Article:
Insomnia can be divided into two categories: difficulty initiating sleep and/or difficulty maintaining sleep. Approximately 30 percent of the adult population is affected by insomnia at some point, thus creating a major risk factor for anxiety, depression and/or substance abuse. Current pharmacologic therapy options for insomnia include benzodiazepines and non-benzodiazepine gamma-amino butyric acid (GABA) acting hypnotics such as zolpidem and eszopiclone. Other options include antihistamines, sedating antidepressants and melatonin agonists.
Orexin, a neurotransmitter (also known as hypocretin) was discovered in 1998. There are approximately 15,000 orexin neurons in the brain, primarily located in the perifornical lateral hypothalamus. Hypocretin deficiency is associated with decreased levels of epinephrine and histamine, important chemicals in promoting arousal, alertness and wakefulness. Ninety percent of patients with narcolepsy have been found to have decreased levels of orexin in their cerebrospinal fluid. Cataplexy, (the most common form of narcolepsy) causes sudden, transient episodes of muscle weakness triggered by emotions (such as crying or laughing). Seventy percent of narcoleptics have cataplexy, which is caused by the autoimmune destruction of orexin.
The FDA recently approved suvorexant, a duel orexin receptor antagonist, as the first in a new class of pharmacologic agents for the treatment of insomnia. This new medication blocks both 0X1R and OX2R, has been shown to improve both sleep onset as well as sleep maintenance. One major advantage of suvorexant is its low potential for addiction or rebound.
In gaining FDA approval, three Phase III studies were conducted. Two of these studies lasted three months and the largest evaluated more than 1200 elderly and non-elderly subjects for safety and efficacy. Plasma concentrations were unchanged in patients with moderate hepatic or renal dysfunction. However, suvorexant should be avoided in individuals with severe hepatic impairment. At doses of 15-20 mg, Suvorexant reduced latency to persistent sleep by about 10 minutes as compared to placebo. By the third month of therapy this was down to 5 minutes. Wakefulness after sleep onset (WASO) was about 35 minutes less than placebo (verified by polysomnography) at the 15-20 mg dose. This effect also lessens over time to a 23 minute improvement in WASO (versus placebo) by month three. Suvorexant may cause daytime sleepiness as well as some daytime confusion. The daytime sleepiness is dose dependent. There is also a potential for next day driving impairment at the higher doses. Suvorexant should be used cautiously in the setting of other moderate CYP3A medications and is contraindicated with severe CYP3A inhibitors. It is recommended that this medication be taken within 30 minutes of going to bed and by those ready to stay in bed for at least seven hours.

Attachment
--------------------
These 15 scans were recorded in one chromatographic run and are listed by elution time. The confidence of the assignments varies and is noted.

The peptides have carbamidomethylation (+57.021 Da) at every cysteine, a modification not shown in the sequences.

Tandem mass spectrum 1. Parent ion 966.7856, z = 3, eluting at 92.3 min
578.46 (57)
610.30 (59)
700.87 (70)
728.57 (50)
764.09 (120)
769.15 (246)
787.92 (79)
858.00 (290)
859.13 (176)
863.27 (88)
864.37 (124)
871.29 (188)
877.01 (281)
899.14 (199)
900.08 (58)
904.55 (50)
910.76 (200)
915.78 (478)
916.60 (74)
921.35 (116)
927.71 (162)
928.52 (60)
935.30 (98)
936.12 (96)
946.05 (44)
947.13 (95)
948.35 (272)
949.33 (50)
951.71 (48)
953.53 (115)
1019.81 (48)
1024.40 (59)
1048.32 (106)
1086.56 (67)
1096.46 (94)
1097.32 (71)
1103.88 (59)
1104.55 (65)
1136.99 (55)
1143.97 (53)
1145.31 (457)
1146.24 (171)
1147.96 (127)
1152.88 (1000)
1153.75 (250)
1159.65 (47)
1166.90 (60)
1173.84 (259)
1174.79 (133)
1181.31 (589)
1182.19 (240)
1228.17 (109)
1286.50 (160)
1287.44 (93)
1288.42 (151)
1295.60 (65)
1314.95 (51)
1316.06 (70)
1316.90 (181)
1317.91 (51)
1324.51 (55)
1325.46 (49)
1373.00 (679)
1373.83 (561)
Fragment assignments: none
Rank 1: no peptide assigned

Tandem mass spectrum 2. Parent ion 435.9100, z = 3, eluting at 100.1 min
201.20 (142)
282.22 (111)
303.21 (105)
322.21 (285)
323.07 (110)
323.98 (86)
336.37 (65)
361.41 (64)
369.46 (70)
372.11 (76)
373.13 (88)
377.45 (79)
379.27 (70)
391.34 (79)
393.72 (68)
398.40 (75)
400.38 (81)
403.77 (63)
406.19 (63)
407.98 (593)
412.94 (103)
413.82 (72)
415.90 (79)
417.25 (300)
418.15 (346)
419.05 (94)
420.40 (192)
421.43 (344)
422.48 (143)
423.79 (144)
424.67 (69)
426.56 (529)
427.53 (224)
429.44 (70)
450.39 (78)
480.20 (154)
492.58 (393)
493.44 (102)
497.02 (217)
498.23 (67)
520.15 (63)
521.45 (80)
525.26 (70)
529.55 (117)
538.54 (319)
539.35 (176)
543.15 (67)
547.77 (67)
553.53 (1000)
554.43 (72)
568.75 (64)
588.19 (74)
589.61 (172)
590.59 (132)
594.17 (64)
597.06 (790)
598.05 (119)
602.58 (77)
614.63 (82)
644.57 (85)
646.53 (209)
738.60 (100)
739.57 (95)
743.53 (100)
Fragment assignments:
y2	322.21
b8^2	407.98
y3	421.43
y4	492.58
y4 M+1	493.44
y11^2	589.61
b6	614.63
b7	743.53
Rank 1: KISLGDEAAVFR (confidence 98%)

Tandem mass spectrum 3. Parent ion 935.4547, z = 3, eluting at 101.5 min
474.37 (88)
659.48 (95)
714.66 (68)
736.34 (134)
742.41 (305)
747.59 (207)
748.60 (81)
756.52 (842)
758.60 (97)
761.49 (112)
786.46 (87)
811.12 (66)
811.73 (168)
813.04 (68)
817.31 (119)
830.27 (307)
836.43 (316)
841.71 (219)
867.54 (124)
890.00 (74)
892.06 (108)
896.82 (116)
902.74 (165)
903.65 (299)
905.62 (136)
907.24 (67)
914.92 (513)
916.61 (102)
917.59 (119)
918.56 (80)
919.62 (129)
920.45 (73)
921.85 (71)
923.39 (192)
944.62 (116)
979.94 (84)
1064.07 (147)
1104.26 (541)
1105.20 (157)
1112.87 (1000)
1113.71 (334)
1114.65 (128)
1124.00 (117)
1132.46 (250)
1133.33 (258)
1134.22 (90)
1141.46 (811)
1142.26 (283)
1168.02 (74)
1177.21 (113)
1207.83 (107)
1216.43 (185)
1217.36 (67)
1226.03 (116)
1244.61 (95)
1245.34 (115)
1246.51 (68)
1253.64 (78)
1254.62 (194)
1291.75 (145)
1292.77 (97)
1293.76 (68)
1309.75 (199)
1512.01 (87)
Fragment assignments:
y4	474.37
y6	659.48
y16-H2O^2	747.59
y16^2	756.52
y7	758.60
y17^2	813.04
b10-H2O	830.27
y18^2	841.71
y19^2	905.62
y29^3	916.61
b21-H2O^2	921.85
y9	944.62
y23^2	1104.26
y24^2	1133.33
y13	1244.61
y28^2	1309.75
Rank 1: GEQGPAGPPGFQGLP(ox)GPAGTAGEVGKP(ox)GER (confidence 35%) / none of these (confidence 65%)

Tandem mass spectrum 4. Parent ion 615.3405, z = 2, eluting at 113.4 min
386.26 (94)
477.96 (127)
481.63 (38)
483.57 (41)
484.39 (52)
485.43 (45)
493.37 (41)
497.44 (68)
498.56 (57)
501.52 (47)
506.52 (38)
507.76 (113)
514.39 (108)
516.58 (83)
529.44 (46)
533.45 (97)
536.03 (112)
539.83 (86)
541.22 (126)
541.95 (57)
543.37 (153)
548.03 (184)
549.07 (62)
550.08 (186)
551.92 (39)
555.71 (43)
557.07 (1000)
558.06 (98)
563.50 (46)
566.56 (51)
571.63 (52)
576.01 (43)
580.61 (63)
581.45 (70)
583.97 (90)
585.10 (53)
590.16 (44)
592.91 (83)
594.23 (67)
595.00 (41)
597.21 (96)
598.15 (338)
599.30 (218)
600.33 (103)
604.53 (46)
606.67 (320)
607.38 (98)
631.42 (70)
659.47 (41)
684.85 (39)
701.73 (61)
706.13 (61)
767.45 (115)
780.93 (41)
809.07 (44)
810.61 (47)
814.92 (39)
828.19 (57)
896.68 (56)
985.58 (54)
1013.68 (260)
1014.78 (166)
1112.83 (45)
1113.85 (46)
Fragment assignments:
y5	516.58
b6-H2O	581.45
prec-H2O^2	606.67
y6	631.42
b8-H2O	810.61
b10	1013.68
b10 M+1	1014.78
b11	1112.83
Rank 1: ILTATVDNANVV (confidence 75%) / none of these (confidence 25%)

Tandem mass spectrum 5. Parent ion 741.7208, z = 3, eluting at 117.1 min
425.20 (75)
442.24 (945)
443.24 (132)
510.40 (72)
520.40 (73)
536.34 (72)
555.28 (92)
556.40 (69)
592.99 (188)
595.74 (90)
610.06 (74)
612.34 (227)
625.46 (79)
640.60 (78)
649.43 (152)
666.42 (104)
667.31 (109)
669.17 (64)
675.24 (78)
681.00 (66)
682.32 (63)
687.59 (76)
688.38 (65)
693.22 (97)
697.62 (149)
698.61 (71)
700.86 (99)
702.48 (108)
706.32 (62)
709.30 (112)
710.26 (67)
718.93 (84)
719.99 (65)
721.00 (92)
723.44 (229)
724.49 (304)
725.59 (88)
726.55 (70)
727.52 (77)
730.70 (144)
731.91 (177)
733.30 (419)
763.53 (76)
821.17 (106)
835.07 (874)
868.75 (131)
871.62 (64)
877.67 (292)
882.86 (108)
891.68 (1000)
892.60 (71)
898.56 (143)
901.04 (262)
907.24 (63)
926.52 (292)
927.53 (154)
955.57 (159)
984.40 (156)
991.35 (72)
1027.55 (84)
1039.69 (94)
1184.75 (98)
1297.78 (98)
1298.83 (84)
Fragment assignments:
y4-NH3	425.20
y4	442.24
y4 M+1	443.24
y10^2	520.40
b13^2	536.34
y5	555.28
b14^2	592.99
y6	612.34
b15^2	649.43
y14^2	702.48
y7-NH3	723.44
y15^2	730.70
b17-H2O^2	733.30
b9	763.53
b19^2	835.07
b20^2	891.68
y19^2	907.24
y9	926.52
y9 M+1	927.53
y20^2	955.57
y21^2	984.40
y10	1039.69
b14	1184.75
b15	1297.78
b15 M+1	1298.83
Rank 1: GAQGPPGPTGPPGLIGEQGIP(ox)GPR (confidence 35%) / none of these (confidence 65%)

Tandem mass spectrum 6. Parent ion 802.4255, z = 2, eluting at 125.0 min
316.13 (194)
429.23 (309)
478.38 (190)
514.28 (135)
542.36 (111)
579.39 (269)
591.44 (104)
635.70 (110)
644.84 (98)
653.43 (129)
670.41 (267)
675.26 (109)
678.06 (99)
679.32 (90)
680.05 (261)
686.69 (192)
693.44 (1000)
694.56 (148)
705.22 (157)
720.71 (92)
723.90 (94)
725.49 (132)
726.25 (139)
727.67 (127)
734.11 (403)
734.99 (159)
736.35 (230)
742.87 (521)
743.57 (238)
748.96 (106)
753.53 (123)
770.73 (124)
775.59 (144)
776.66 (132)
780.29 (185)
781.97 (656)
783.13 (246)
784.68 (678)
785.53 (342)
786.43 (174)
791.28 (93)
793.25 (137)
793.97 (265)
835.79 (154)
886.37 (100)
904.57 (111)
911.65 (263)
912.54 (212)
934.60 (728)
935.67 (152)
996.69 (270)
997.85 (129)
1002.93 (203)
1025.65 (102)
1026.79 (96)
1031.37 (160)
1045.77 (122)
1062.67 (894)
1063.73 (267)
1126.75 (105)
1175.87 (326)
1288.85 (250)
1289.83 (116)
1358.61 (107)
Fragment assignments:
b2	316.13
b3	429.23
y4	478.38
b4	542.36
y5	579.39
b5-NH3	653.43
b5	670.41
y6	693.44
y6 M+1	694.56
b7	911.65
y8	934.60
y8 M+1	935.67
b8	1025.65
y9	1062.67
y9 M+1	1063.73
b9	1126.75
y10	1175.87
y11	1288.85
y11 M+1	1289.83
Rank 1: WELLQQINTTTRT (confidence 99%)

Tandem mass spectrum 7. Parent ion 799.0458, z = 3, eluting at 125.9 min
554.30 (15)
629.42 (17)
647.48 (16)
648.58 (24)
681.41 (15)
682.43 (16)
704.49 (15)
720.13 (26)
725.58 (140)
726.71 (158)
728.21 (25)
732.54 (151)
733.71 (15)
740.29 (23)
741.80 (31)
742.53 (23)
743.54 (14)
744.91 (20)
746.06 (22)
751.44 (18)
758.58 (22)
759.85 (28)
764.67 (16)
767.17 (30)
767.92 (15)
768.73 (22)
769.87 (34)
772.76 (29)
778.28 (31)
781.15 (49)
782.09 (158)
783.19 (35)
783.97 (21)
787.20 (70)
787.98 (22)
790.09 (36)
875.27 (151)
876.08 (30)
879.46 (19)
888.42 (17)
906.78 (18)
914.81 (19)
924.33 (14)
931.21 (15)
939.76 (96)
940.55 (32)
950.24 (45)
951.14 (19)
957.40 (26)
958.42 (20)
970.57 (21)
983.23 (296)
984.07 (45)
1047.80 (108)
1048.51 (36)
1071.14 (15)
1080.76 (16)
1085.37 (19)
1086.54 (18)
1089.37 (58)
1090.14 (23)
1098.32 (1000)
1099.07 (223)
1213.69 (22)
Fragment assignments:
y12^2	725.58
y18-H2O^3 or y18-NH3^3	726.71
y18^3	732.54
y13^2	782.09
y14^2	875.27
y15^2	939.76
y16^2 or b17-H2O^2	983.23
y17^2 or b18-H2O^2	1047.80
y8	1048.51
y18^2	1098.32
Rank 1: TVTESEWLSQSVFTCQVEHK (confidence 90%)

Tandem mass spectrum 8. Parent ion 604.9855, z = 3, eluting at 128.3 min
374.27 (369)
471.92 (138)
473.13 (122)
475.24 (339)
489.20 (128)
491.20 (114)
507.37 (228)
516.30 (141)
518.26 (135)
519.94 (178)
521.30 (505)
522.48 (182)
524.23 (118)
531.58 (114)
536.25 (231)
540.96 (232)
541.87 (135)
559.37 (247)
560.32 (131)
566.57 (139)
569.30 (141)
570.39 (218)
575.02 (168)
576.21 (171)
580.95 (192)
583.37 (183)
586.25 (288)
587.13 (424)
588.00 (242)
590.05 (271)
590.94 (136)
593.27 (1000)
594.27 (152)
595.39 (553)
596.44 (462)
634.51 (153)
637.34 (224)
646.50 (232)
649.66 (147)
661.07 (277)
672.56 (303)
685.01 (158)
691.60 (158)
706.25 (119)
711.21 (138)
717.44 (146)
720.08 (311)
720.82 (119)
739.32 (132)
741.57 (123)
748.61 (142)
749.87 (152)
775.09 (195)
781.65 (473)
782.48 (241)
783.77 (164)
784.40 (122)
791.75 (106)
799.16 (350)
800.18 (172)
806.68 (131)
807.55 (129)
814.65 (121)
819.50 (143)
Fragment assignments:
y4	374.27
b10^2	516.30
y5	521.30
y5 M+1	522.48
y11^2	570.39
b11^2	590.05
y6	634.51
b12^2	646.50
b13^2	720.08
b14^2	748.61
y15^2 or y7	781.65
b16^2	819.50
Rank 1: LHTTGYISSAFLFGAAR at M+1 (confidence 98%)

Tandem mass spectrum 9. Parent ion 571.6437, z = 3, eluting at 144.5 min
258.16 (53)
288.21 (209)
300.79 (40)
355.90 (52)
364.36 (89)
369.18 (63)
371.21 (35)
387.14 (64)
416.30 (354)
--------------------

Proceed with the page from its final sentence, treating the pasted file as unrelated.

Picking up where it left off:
Many of the studies that led to the FDA approval of suvorexant looked at higher doses than were eventually approved. This fact should be kept in mind when interpreting these clinical studies. Suvorexant is now available under the brand name Belsomra® in 5, 10, 15, and 20 mg tablets. Suvorexant is a controlled substance (Schedule lV) and is contraindicated in narcolepsy. In addition to pharmacologic therapy for insomnia, it is important to remind patients about cognitive behavioral therapy, sleep hygiene, and other non-pharmaceutical treatments of insomnia (such as avoidance of caffeine, nicotine, alcohol, etc.). Perhaps in the future, there will be an orexin agonist available to treat excessive daytime sleepiness, as this is currently an active area of clinical research.
By Daniel T. Layish, MD and Kathleen Summo RN, MSN
Daniel Layish, MD, graduated magna cum laude from Boston University Medical School in 1990. He then completed an Internal Medicine Residency at Barnes Hospital (Washington University) in St.Louis, Missouri and a Pulmonary/Critical Care/Sleep Medicine Fellowship at Duke University in Durham, North Carolina. Since 1997, he has been a member of the Central Florida Pulmonary Group in Orlando. He serves as Co-director of the Adult Cystic Fibrosis Program in Orlando. Dr. Layish may be contacted at 407-841-1100 or by visiting www.cfpulmonary.com.
Kathleen Summo RN, MSN, CCP is the Clinical Director of Research and Cystic Fibrosis at the Central Florida Pulmonary Group, PA. She has a Masters degree in Nursing with a minor in Clinical Research and fifteen years of experience conducting clinical trials.